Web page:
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27

Why Write?

0
terms
2
notes

Sartre, J. (2001). Why Write?. In Sartre, J. What is Literature?. Routledge, pp. 27-49

31

Thus, it is not true that one writes for oneself. That would be the worst blow. In projecting one's emotions on paper, one barely manages to give them a languid extension. The creative act is only an incomplete and abstract moment in the production of a work. If the author existed alone he would be able to write as much as he liked; the work as object would never see the light of day and he would either have to put down his pen or despair. But the operation of writing implies that of reading as its dialectical correlative and these two connected acts necessitate two distinct agents. It is the joint effort of author and reader which brings upon the scene that concrete and imaginary object which is the work of the mind. There is no art except for and by others.

—p.31 by Jean-Paul Sartre 3 years ago

Thus, it is not true that one writes for oneself. That would be the worst blow. In projecting one's emotions on paper, one barely manages to give them a languid extension. The creative act is only an incomplete and abstract moment in the production of a work. If the author existed alone he would be able to write as much as he liked; the work as object would never see the light of day and he would either have to put down his pen or despair. But the operation of writing implies that of reading as its dialectical correlative and these two connected acts necessitate two distinct agents. It is the joint effort of author and reader which brings upon the scene that concrete and imaginary object which is the work of the mind. There is no art except for and by others.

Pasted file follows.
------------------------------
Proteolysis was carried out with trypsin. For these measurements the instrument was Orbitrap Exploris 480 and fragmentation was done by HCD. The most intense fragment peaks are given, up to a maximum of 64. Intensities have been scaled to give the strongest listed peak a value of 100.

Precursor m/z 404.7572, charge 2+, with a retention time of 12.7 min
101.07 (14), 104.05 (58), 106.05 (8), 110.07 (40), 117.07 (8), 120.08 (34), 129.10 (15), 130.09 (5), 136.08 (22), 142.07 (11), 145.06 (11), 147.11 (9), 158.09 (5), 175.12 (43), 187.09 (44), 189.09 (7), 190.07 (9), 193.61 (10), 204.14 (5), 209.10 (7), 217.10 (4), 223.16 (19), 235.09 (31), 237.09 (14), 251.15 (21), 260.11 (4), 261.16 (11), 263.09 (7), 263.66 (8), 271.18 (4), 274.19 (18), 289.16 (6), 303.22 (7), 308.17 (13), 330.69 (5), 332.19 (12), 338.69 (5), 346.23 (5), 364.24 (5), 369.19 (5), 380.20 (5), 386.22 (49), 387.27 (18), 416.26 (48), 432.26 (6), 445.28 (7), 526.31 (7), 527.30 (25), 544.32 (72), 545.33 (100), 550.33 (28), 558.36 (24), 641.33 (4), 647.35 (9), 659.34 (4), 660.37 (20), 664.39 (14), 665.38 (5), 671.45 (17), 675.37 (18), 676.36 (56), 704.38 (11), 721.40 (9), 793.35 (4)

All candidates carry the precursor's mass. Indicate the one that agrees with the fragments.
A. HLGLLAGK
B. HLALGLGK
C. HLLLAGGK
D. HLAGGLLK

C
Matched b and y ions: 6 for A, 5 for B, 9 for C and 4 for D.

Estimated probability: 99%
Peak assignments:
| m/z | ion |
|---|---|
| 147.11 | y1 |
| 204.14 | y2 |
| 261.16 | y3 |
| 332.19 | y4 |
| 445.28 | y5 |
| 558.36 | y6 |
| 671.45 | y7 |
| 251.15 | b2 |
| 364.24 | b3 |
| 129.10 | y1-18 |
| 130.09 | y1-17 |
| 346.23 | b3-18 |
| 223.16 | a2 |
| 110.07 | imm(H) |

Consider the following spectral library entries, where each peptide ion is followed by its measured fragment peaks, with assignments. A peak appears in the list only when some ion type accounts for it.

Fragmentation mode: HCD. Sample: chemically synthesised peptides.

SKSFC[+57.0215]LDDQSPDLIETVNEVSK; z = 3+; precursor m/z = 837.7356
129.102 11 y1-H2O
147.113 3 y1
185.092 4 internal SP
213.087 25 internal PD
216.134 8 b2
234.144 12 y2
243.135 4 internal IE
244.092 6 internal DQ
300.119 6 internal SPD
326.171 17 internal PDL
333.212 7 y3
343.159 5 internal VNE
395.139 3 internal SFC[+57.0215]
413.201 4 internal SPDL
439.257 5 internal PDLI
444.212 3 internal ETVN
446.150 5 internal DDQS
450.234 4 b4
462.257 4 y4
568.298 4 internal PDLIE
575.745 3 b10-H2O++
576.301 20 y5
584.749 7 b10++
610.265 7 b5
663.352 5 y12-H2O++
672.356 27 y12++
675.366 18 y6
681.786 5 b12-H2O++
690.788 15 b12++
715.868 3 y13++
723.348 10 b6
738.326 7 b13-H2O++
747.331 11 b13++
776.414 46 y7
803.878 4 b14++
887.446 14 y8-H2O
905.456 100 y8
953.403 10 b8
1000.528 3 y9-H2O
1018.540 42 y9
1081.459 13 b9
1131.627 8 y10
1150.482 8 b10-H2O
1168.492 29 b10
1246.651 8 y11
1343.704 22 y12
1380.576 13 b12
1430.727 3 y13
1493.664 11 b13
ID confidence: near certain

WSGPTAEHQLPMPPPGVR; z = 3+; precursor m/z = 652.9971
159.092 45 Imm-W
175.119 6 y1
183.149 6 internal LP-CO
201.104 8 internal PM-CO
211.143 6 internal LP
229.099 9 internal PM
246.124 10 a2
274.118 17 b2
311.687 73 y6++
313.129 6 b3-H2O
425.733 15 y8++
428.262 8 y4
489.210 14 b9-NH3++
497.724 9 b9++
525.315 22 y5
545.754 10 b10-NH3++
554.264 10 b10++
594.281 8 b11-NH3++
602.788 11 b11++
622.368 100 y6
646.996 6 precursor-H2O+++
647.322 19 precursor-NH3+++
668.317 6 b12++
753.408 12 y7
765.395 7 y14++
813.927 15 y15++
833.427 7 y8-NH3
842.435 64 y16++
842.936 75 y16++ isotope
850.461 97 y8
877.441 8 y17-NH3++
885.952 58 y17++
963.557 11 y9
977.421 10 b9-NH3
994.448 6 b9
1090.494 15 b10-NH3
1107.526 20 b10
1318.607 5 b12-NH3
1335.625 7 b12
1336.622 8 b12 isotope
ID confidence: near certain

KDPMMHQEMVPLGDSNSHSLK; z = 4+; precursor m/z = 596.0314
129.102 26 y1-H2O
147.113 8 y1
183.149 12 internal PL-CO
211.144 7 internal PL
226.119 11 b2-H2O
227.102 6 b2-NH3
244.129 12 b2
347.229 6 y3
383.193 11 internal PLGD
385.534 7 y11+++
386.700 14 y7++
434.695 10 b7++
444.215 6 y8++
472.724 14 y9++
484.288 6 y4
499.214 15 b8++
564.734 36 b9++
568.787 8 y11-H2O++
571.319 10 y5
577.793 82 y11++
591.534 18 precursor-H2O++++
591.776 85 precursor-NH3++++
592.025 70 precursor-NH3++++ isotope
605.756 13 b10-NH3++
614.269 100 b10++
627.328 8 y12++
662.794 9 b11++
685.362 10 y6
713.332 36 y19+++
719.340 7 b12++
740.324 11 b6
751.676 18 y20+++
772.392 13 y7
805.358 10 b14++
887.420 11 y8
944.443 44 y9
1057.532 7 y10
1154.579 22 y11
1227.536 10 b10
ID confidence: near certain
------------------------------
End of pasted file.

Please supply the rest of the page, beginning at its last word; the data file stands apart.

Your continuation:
—p.31 by Jean-Paul Sartre 3 years ago
33

On the one hand, the literary object has no other substance than the reader's subjectivity; Raskolnikov's waiting is my waiting which I lend him. Without this impatience of the reader he would remain only a collection of signs. His hatred of the police magistrate who questions him is my hatred which has been solicited and wheedled out of me by signs, and the police magistrate himself would not exist without the hatred I have for him via Raskolnikov. That is what animates him, it is his very flesh.

—p.33 by Jean-Paul Sartre 3 years ago

On the one hand, the literary object has no other substance than the reader's subjectivity; Raskolnikov's waiting is my waiting which I lend him. Without this impatience of the reader he would remain only a collection of signs. His hatred of the police magistrate who questions him is my hatred which has been solicited and wheedled out of me by signs, and the police magistrate himself would not exist without the hatred I have for him via Raskolnikov. That is what animates him, it is his very flesh.

—p.33 by Jean-Paul Sartre 3 years ago